Your points are not worthy of my attention until you answer these questions… Where is the Ark? Where are the chariots at the bottom of the Red Sea? And where is any evidence of a global flood in the geological column? Until then all of your points are moot and a waste of Earth’s time. These are physical tangible things that should be there if the stories were true. They are not there. Therefore the stories are false. If you read a book about Stonehenge that was written in ancient times or modern times ar you could read that story then get on an airplane and go visit Stonehenge. If we read books about Stonehenge but we couldn’t go see it we would know Stonehenge was a myth. That’s undeniable undebatable proof that religion is a fraud. Therefore none of your points matter or are worthy of my time.

  • joannemary

    but it is so evident that you had no idea of what you spoke if you couldn’t even get the name correct. It was not a misspelling it was an incorrect name. So much for intellect and research.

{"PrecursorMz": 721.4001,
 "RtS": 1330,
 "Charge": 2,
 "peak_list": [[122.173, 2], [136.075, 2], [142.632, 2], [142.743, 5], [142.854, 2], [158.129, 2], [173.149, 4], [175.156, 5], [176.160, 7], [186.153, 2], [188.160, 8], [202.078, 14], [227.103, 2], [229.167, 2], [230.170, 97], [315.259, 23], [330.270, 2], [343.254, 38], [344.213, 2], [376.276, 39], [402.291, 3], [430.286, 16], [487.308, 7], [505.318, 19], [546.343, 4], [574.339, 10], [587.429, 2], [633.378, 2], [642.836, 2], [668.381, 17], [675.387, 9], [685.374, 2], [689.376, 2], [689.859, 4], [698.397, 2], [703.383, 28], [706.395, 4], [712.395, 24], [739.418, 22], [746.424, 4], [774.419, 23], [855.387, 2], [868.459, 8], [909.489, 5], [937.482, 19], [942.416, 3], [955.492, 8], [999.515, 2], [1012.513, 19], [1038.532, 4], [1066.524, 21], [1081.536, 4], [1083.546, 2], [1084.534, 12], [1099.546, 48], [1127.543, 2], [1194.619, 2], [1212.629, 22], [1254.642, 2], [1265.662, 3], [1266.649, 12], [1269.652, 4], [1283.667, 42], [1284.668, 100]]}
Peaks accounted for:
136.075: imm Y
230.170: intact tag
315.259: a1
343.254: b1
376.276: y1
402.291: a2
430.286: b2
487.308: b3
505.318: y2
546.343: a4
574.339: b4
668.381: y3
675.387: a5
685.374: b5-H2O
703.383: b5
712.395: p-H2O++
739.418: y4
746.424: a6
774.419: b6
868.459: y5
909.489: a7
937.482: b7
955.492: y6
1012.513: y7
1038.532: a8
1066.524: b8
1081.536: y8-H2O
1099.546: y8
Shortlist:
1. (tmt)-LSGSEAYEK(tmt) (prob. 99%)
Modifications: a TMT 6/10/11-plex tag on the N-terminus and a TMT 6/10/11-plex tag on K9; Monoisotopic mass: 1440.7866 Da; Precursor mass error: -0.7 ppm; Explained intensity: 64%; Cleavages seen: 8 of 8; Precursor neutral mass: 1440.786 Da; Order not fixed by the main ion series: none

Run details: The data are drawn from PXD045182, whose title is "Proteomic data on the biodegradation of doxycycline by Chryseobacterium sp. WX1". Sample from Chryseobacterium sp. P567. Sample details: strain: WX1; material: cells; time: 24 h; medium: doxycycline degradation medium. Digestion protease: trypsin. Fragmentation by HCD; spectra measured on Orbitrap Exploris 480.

• Jeremy Wren

    Yawnnnnnnn Where is the Ark? Nothing Else matters. :)

  • joannemary

    Jeremy, Jeremy, Jeremy – it’s called a liturgical calendar.

  • Jeremy Wren

    25 gods born on December 25th??? And liturgical calendar is your answer?

  • Jeremy Wren

    Where is the ARK? What are the Chariots in the Red Sea?

  • joannemary

    I don’t disagree with any of your points. However the no meat controversy wasn’t a command to eat fish. It was meant to inspire “fasting” in memory of Christ’s suffering and crucifixion. I think substituting shrimp, tuna, flounder or pizza for meat is hardly a sacrifice.
    So the point was always the sacrifice in imitation of Christ’s sacrifice. I think fish just became the alternative and not particularly a saintly alternative. As a child, tuna noodle casserole was the Friday Lenten meal and I never saw it as a negative. Perhaps that’s just the point. It wasn’t until I became an adult and recognized the difference true fasting for Lent and eating fish in stead of meat.

  • joannemary